Data from: Standardizing the protocol for hemispherical photographs: accuracy assessment of binarization algorithms
Glatthorn, Jonas; Beckschäfer, Philip (2015), Data from: Standardizing the protocol for hemispherical photographs: accuracy assessment of binarization algorithms, Dryad, Dataset, https://doi.org/10.5061/dryad.s9652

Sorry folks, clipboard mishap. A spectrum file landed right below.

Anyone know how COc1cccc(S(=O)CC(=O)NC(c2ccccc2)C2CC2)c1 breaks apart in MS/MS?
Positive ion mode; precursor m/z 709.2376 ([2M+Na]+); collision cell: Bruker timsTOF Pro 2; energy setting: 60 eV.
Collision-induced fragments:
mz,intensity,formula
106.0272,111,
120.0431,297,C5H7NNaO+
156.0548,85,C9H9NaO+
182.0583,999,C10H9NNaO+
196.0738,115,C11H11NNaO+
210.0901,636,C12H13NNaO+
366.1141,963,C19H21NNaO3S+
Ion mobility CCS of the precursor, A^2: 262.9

Hemispherical photography is a well-established method to optically assess ecological parameters related to plant canopies; e.g. information about ground-level light regimes and the distribution of foliage within the crown space. Interpreting hemispherical photographs involves classifying pixels as either sky or vegetation. A wide range of automatic thresholding or binarization algorithms exists to classify these photographs. The variety in methodology hampers ability to compare results across studies. To identify an optimal threshold selection method, this study assessed the accuracy of seven binarization methods implemented in software currently available for the processing of hemispherical photographs. Therefore, binarizations obtained by the algorithms were compared to reference data generated through a manual binarization of a stratified random selection of pixels. This approach was adopted from the accuracy assessment of map classifications known from remote sensing studies. Percentage correct (PC) and kappa-statistics (K) were calculated. The accuracy of the algorithms was assessed for photographs taken with automatic exposure settings (auto-exposure) and photographs taken with settings which avoid overexposure (histogram-exposure). In addition, gap fraction values derived from hemispherical photographs were compared with estimates derived from the manually classified reference pixels. All tested algorithms were shown to be sensitive to overexposure. Three of the algorithms showed an accuracy which was high enough to be recommended for the processing of histogram-exposed hemispherical photographs: "Minimum" (PC 98.8%; K 0.952), "Edge Detection" (PC 98.1%; K 0.950), and "Minimum Histogram" (PC 98.1%; K 0.947). The Minimum algorithm overestimated gap fraction least of all (11%). The overestimation by the algorithms Edge Detection (63%) and Minimum Histogram (67%) were considerably larger. For the remaining four evaluated algorithms (IsoData, Maximum Entropy, MinError, and Otsu) an incompatibility with photographs containing overexposed pixels was detected. When applied to histogram-exposed photographs, these algorithms overestimated the gap fraction by at least 180%.